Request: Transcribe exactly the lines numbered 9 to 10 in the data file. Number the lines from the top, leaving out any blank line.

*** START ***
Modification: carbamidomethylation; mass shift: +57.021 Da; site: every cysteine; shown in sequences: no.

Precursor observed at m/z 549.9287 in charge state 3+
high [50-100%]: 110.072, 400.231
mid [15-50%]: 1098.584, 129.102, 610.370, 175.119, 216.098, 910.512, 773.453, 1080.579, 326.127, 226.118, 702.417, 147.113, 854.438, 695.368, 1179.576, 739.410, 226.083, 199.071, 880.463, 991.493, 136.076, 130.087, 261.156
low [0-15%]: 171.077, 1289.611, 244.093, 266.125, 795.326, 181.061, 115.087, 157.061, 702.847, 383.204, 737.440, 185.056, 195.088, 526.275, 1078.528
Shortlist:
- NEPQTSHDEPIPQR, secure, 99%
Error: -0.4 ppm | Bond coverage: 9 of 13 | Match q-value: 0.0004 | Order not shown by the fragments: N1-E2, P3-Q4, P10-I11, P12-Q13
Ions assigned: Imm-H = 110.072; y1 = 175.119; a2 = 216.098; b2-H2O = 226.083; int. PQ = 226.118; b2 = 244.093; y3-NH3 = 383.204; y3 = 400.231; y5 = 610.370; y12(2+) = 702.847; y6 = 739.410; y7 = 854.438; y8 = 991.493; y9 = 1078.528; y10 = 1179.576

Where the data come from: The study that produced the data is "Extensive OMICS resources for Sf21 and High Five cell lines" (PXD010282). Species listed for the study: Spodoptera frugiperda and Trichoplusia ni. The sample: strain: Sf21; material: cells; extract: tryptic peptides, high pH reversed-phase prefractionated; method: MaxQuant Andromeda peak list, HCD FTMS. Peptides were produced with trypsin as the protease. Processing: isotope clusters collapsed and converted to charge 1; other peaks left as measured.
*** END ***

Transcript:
Ions assigned: Imm-H = 110.072; y1 = 175.119; a2 = 216.098; b2-H2O = 226.083; int. PQ = 226.118; b2 = 244.093; y3-NH3 = 383.204; y3 = 400.231; y5 = 610.370; y12(2+) = 702.847; y6 = 739.410; y7 = 854.438; y8 = 991.493; y9 = 1078.528; y10 = 1179.576

Where the data come from: The study that produced the data is "Extensive OMICS resources for Sf21 and High Five cell lines" (PXD010282). Species listed for the study: Spodoptera frugiperda and Trichoplusia ni. The sample: strain: Sf21; material: cells; extract: tryptic peptides, high pH reversed-phase prefractionated; method: MaxQuant Andromeda peak list, HCD FTMS. Peptides were produced with trypsin as the protease. Processing: isotope clusters collapsed and converted to charge 1; other peaks left as measured.